Originally published on medium.com
Think about the last thing* you designed for someone else.
(*interface, product, service, environment, etc…)
Now, think about the experience they had when they interacted with it: Was it the exact same experience you had in mind when you designed it?
If you design with any degree of reflective practice, you’ve likely observed the very real difference between the experiences you design and the ones your users actually experience. As a maturing field, experience designers are becoming more accepting of the fact that we can’t actually create a particular experience for anyone— we can only place the building blocks of an experience in a deliberate configuration and hope the person we’re designing for constructs a great experience out of them.
Will the experience they build be the same as the one we’ve blueprinted? Ideally, if we’ve done our jobs well, the user-constructed experience will be very close to the one we’ve imagined for them. But, unless we only design systems that completely remove users’ autonomy (and even then its up for philosophical debate), we must accept and design around the inherent uncertainty we invite by allowing our users to retain their agency.
We’re not the only ones who face this challenge:
So do teachers.
The role of the teacher is to create the conditions for invention rather than provide ready-made knowledge. — Seymour Papert
Teachers design against this very same challenge; education has long considered the student mind a black box. Though cognitive science has shed much light on the neuroscience of learning, many teachers embrace the black box approach to curriculum design — focusing on inputs and outcomes rather than striving for the impossibility of identical internal learning experiences for each student.
However, teachers draw on centuries of trial and error and a rich legacy of praxis when designing those learning experiences — for people and circumstances that are at least as diverse, (if not more so), as those facing experience designers.
We’d be smart to leverage this knowledge as our own field evolves.
All experiences are learning experiences.
Illustration: Ian Webster
Even if we can’t get 100% of the way there, designers try to achieve congruence between our designed experiences and users’ mental models. To accomplish that, we first have to understand those mental models, and then work backward to design interactions that match. Sometimes, however, achieving that perfect match isn’t feasible — we’re often constrained by time, budget, physical reality, or competing business goals.
Historically, designers often bridged the remaining cognitive gap between user’s mental models and the system, (if they bothered to do so at all), with learning aids that included user manuals, progressive reveals, tutorials, technical documentation, and so on.
More recently, given that our modern systems are becoming smarter and smarter, designers have in some cases begun to eliminate that bridge all together, under the assumption that it’s no longer necessary to even bridge that gap. Rather than requiring any cognitive leaps (i.e. learning) from the user, we assume that system intelligence can theoretically remove the need for users to control, act, or possess conscious awareness or a mental model of the system at all.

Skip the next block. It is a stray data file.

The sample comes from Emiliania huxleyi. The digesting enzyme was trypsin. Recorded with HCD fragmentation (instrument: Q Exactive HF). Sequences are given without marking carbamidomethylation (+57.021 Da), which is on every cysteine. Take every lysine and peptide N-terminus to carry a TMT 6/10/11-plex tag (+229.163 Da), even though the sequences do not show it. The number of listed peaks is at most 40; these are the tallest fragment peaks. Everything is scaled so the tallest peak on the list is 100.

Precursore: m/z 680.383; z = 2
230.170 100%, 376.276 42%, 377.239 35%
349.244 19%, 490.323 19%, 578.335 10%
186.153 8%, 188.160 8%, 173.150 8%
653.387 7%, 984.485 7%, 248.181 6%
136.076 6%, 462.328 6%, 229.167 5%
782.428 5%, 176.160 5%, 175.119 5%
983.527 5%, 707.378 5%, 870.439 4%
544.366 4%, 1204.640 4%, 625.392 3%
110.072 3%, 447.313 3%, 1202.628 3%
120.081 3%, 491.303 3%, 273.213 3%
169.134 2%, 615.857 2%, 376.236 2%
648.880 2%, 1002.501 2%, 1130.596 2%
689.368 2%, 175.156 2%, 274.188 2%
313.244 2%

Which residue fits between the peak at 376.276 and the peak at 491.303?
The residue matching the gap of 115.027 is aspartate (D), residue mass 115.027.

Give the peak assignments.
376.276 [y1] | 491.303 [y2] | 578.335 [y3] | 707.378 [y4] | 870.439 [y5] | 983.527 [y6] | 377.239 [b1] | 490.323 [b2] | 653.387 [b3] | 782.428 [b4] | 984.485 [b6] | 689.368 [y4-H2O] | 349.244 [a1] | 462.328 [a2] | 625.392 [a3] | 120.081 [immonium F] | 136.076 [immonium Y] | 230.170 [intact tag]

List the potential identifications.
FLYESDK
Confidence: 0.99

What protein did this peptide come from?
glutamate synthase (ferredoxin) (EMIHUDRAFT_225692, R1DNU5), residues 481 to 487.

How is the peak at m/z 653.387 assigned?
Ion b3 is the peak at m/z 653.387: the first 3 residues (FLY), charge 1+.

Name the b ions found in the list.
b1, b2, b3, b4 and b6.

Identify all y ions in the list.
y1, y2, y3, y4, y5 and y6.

Of course, we’re finding that connected-personalized-intelligent-anticipatory systems raise new questions and challenges of their own. What’s more, they eliminate one key component of a delightful experience that I’ll discuss below: awareness.
Sure, we want to meet the users where they are, but given that it’s not always feasible, is the only alternative to leave them where they are by completely anticipating their needs, preempting their requests, and thereby reducing their agency?
I submit to the reader a third option: we can instead help users meet us where we are (or better yet, somewhere in the middle).
For example, parents don’t expect their toddlers to be adults, but they do expect them to learn to walk, just as adults walk, by standing a few feet away and helping direct them. Designers can help users adapt to new challenges — not by requiring they become defacto designers, but by enabling them to try things just outside their comfort zone or to explore unfamiliar experiences that enable growth.
Of course, this requires an environment with plenty of cognitive support — something educational psychologist Lev Vygotsky called scaffolding.
The scaffold, as it is known in building construction, has five characteristics: it provides a support; it functions as a tool; it extends the range of the worker; it allows a worker to accomplish a task not otherwise possible; and it is used to selectively aid the worker where needed. — P. M. Greenfield
Zone of Proximal Development
Learning a new capability within a software program or applying existing product features in new ways is not so far removed from the toddler example — and it’s not limited to first time use. All user experiences have the potential to be learning experiences if we build the scaffolding to support it.
read the full article on medium.com